1. “Babesiosis” refers to the disease itself; “babesia” refers to the parasites that cause the disease. Someone who has babesiosis may be said to have a “babesia infection.” (You’ll save yourself a big headache by realizing that right now. Trust me. Experience again.)
2. Babesia is thought to be the second most common blood parasite in mammals. (And the winner in that race? Trypanosomes, which causes sleeping sickness.
3. Although it ranks high in the blood parasites for mammals category, it is found less often in humans than other animals, the number of human infections has risen in recent years. But is that because the number of cases has actually gone up, or because advances in tests enable us to identify those cases better? (These kinds of questions have a profound effect upon my sleeping patterns.)
4. And how is the babesia spread to humans? Typically through a tick bite. (Move over, Lyme Disease; the Bab is on your tail!)
5. The good news is that most cases are asymptomatic, and so most people don’t even know they’ve been infected. The bad news is that makes it easier to pass on through blood donation.
6. Ah, but what about blood testing, you ask? As of this date, there’s no FDA-approved test that screens for babesia in the blood.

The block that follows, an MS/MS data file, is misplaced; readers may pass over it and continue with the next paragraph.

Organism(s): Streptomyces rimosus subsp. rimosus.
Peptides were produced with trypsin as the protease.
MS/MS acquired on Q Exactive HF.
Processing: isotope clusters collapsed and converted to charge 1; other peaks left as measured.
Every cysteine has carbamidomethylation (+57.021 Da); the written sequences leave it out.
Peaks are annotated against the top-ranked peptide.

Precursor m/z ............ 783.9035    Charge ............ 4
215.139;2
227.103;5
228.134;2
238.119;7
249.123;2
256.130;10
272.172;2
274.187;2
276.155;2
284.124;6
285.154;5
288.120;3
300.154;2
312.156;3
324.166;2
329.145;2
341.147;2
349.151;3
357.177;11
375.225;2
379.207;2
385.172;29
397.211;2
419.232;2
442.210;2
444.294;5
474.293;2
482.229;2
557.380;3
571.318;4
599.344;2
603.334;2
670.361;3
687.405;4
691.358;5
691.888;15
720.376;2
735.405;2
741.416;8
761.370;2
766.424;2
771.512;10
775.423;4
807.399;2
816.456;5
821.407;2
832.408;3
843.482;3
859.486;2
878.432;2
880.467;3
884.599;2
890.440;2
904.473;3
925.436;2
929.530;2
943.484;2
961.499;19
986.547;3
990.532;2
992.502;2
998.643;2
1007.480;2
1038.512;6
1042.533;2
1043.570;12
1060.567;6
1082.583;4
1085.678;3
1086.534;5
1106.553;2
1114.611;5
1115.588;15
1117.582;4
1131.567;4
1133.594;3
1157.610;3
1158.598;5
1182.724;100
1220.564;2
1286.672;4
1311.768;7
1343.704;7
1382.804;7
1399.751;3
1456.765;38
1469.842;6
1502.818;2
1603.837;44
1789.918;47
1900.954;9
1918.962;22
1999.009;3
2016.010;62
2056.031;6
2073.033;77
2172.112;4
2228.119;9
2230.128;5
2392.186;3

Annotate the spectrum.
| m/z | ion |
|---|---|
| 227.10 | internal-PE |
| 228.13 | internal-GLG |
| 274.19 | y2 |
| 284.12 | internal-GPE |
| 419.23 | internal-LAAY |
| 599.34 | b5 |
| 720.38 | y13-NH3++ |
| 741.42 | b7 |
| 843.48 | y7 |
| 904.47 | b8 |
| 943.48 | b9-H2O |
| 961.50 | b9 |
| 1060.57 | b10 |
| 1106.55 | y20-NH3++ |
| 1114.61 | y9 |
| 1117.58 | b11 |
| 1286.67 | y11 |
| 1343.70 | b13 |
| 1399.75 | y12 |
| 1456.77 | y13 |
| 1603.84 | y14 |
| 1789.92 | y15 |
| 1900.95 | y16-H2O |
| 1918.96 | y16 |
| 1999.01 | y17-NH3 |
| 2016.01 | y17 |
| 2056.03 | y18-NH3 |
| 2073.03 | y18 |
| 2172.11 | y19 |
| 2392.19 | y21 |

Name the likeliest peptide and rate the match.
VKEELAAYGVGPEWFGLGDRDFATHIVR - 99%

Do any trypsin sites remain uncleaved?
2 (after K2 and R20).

7. For those infected for whom the infection is NOT asymptomatic, most will only have a mild fever and a mild anemia. But severe cases will present in a manner similar to malaria and can lead to multi-organ failure and death.
8. Those most at risk of developing a severe form when infected include those without spleens, those with a weakened immune system, and the elderly.
9. Victor Babes is the lucky bacteriologist after whom babesia and babesiosis are named. (I’d insert a good bacteriologist joke here, but I know none.)
10. The tick that passes on the parasite must stay attached to a person’s kin for 36-48 hours in order to pass it on – so promptly and carefully removing any ticks as soon as possible can go a long way toward preventing babesiosis.